The 2018 Toyota C-HR has been driven for the first time, and we are going to see what makes this car different than the others.
First of all, it is rather special compared to the other Toyota vehicles regarding exterior design. Its sheet-metal has a lot of curves and angles because of which it reminds us of the concept car that had been presented. The C-HR has high proportions, and it sits on large wheels, while the roofline extends and blends into the good-looking rear spoiler. If you pick a slightly stronger color that goes perfectly with the contrasting white roof, you will make other people jealous, that is for sure.
2018 Toyota C-HR Price and Equipment
The great thing about the new Toyota C-HR is the starting price since the base XLE trim costs only $22,500. Some of the standard features in the entry-level are 18-inch alloy wheels, a seven-inch touchscreen display and Toyota Safety Sense P system that includes lane departure warning with steering assist and full-speed-range adaptive cruise control to name a few.
There is also the XLE Premium which can be purchased for $24,350, and this model adds fog lights, rear cross-traffic alert, heated front seats, auto folding mirrors with puddle lights and more.
Engine Details and Test Ride
Toyota offers only one engine and one transmission option, and that is a 2.0-liter I4 that delivers 144 hp and 139 lb-ft of torque. The unit is connected to a CVT, and this combination works flawlessly in the C-HR as the car switches between the gears smoothly, and it has no problem reaching highway speed. There is a sense of linear response, and this is what Toyota wanted to achieve. The C-HR is not a super exciting car that will win stoplight drag races for you, but that is not the point of this vehicle.
Outside the highway, in the hills northwest of Austin, the C-HR also proved its worth. With the manual mode, you can have the sense of control and better interaction with the vehicle and the lack of paddle shifters behind the steering wheel is not a problem at all. If you push the CVT to the highest revs, the shift is inevitable whether you want that or not.
You can also choose between three driving modes, which will select the appropriate transmission for you. Eco, Normal and Sport driving modes can be toggled on the digital display between the gauges with the menu buttons on the steering wheel. Even though this position for drive mode selection button is slightly unconventional, it is easy to access, since your hands continue to hold the wheel and your eyes are focused on what is going on in front of you. Sport is the most satisfying of all, while Eco is the best for a casual highway ride.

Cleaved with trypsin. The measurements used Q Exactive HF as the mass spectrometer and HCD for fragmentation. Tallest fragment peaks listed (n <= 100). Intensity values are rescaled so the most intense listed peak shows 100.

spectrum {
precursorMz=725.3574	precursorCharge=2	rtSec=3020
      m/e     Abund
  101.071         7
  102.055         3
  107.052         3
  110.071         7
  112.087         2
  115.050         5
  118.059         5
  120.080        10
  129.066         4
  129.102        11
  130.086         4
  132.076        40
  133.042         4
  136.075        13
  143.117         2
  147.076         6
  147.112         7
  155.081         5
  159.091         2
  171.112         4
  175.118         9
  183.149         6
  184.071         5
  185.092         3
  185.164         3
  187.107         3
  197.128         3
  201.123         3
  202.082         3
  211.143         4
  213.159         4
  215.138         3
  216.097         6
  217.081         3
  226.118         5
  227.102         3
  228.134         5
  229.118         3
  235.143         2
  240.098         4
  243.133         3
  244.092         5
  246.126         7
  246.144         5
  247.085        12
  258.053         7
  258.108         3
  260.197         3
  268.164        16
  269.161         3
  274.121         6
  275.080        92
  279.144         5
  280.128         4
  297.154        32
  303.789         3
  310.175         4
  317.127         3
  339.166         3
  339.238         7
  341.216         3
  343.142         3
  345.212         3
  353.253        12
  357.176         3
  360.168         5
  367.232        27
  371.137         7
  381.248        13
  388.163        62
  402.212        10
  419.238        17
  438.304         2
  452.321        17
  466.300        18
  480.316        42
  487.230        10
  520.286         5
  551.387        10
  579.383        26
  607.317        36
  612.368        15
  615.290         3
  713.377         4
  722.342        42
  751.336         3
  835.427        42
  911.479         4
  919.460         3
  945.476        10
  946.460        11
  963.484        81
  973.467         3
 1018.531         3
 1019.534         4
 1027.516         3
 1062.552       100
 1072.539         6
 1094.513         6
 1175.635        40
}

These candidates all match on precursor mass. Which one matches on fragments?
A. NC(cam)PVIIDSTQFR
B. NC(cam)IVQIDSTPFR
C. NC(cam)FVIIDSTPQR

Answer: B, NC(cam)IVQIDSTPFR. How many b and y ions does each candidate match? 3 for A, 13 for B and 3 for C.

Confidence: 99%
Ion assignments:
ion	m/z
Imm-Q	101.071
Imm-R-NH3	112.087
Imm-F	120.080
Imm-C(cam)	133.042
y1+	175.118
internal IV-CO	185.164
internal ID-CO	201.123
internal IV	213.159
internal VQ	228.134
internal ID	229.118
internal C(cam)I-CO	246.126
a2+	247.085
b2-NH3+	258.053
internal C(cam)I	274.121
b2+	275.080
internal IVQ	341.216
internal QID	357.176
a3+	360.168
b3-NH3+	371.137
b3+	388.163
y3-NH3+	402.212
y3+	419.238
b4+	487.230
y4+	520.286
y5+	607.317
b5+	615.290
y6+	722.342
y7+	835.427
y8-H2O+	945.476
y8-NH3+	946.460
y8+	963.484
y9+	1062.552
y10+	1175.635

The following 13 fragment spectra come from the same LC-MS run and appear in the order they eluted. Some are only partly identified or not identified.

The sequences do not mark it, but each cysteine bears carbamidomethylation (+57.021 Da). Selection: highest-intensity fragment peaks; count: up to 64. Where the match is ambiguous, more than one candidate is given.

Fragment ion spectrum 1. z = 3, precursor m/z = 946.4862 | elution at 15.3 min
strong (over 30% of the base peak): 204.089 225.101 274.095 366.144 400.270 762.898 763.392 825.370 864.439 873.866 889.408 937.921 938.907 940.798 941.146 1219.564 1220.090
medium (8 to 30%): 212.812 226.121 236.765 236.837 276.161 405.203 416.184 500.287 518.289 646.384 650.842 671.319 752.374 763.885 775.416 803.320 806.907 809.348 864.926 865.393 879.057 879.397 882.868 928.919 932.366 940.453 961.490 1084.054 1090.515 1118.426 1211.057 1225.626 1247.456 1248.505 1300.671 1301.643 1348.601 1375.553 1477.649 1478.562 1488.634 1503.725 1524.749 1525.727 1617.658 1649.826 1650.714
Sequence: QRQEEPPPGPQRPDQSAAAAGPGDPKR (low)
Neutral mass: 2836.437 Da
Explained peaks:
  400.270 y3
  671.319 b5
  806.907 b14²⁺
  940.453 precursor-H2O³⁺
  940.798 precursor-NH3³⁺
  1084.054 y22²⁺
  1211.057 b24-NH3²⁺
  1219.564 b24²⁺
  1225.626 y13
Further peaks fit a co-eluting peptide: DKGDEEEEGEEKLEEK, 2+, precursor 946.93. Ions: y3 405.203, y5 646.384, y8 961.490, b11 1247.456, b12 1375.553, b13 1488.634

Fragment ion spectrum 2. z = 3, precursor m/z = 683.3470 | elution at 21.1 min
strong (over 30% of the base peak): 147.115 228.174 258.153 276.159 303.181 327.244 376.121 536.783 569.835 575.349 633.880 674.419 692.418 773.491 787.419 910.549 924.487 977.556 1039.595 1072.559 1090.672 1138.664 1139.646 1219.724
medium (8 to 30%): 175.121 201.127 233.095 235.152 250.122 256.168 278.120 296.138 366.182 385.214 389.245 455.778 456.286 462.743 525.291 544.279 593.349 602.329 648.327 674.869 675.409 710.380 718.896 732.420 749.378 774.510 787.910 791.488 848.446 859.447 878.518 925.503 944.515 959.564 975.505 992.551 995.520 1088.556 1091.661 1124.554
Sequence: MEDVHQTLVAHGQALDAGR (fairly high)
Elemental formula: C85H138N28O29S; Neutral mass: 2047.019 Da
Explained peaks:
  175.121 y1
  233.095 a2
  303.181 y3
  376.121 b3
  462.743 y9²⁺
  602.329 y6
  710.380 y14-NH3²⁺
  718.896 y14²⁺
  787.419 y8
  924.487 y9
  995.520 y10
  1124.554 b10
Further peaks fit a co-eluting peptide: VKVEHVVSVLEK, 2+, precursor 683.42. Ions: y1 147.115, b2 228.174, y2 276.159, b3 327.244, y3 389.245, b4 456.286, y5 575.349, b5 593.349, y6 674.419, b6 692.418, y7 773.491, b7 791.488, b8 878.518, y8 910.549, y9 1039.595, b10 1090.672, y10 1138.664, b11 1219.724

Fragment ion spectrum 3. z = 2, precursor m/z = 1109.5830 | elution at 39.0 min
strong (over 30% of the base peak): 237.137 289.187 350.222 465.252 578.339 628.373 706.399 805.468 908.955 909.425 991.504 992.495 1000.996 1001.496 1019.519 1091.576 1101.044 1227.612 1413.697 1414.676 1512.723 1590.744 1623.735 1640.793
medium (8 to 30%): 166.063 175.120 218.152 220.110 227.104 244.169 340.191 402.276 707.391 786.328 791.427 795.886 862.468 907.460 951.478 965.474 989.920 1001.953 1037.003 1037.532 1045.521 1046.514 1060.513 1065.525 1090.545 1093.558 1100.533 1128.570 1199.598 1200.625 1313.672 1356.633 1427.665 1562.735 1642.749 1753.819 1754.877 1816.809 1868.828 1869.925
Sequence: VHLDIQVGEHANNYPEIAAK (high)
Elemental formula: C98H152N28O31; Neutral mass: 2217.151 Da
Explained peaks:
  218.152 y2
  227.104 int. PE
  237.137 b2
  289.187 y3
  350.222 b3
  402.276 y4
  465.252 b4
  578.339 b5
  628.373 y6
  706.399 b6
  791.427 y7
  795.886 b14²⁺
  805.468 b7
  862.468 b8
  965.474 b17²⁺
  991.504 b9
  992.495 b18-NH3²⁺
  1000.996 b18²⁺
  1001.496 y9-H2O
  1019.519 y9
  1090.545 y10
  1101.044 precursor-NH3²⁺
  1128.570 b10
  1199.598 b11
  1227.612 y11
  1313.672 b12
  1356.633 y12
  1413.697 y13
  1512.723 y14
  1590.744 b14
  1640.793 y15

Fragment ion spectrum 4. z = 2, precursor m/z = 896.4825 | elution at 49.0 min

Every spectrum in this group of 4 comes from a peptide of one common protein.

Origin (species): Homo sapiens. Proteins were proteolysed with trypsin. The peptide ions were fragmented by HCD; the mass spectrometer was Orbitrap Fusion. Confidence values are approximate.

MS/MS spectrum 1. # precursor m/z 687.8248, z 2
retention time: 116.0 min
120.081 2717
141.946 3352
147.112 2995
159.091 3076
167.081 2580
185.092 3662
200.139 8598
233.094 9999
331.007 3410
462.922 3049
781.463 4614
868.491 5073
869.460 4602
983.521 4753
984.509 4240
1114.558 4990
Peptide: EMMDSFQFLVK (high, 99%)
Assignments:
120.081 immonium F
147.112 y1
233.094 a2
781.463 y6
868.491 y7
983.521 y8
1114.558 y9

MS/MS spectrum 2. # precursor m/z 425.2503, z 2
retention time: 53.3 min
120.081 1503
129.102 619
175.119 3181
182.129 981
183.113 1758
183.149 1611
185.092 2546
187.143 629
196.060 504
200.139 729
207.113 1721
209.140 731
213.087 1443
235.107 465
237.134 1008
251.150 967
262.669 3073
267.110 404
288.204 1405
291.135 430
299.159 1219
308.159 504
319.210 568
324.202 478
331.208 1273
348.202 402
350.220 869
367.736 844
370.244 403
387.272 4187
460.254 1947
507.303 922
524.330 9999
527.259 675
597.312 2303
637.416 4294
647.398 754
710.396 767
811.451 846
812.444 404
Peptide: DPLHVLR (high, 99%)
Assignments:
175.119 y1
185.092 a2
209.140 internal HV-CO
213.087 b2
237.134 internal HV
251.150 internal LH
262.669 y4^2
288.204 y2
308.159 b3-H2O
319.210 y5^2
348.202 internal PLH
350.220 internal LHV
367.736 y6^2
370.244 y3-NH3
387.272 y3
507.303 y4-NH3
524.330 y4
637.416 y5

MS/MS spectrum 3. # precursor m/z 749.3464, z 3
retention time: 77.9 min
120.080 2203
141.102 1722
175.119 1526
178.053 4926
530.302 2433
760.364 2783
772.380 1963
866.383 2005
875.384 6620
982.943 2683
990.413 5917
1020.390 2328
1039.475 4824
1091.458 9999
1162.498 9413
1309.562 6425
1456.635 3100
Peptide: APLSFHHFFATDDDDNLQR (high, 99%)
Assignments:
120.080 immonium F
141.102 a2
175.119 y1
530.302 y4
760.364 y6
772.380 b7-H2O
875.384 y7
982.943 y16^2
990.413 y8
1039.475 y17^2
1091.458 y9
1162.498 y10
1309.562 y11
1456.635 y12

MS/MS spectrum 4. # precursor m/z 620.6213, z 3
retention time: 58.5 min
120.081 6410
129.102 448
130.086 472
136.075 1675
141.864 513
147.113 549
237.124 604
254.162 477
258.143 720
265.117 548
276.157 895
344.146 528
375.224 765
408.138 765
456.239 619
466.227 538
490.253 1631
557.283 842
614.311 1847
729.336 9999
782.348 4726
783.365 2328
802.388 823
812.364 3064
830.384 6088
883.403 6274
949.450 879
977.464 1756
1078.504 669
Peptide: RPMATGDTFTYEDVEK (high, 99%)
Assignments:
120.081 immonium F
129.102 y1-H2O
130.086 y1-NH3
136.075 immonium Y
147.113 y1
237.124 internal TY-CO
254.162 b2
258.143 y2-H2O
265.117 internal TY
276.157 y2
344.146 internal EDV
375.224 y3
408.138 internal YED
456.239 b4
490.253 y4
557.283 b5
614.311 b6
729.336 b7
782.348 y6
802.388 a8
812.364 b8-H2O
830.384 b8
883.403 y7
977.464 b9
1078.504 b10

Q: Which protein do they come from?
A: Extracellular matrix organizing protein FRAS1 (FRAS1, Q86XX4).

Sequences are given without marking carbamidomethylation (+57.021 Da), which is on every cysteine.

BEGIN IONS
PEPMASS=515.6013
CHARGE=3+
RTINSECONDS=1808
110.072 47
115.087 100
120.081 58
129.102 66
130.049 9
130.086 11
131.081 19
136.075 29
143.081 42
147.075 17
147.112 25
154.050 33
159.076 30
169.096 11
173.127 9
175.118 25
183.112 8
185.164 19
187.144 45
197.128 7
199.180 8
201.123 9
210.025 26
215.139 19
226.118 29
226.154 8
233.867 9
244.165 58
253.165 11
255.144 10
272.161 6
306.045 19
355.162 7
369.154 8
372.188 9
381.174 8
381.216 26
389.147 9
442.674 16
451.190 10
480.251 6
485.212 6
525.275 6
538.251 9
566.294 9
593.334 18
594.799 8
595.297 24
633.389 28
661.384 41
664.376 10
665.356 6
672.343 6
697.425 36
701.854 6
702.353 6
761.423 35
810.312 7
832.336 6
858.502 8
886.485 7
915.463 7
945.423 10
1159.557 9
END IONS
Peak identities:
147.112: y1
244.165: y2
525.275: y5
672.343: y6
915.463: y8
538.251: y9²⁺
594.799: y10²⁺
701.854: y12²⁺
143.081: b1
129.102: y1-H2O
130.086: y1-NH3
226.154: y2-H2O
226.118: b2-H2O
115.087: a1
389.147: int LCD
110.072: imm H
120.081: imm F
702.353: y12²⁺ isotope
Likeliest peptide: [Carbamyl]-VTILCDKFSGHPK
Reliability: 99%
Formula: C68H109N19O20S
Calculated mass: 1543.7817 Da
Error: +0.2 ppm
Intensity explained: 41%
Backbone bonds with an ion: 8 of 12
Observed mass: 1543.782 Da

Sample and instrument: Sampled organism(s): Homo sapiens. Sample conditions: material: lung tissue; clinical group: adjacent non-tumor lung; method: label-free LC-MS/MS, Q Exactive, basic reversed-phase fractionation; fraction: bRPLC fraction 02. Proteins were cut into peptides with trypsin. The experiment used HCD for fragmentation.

The transmission and throttle response are controlled by the driving modes, but the steering isn’t, and steering is precisely the disadvantage of the 2018 Toyota C-HR. It is electric, it almost provides no feedback, and there is no sense of weight with the increase of steering angle. It is rather artificial, and the tall stature of the car is felt during the drive, but it is easy to get used to it. Once you get familiar with the C-HR, you will realize that it is a solid car, while its brakes are satisfactory too.
The owners of the 2018 Toyota C-HR will undoubtedly be thrilled with the new car that sports a terrific suspension, and it doesn’t matter whether you drive it on rough terrain or smooth roads, the ride is always comfortable and calm.
Although the exterior has kind of futuristic design, the cabin design is more conservative that one would expect. There are good-quality materials and not so good, which is no wonder since the price barely exceeds $20k. Those parts and buttons that you would usually touch are soft and smooth, while the plastic on the door trim is a bit rough. The soft leather covers the upper part of the dashboard, and it doesn’t block driver’s view out of the windshield. The button controls on the steering wheel, which is nice to hold, by the way, are made of plastic, but they don’t feel cheap. The 7.0-inch touchscreen looks like it has not been planned at first, but it was added later in the production, but at least it is functional.
The diamond shape reappears in the door trim and headliner, and it is evident in the form of vents, speakers, HVAC controls and steering wheel buttons. It is even outside, on the fuel door and the creases in the sheet-metal. Back inside, there is a lot of space in the front row of the C-HR, and the passengers will feel that the raked windshield is miles away from their faces. However, Toyota engineers had to sacrifice rear room to make the front more comfortable, but even with this move, there is a fair amount of leg space behind. Accessing rear bench may be slightly difficult, but it is definitely cozy back there.
The big competition is a real enemy to the Toyota C-HR. Crossovers like the Mazda CX-3, Nissan Juke, and Honda HR-V are definitely worth checking out before you make down payment for the C-HR. If you opt for Toyota’s car, you will definitely have no regrets.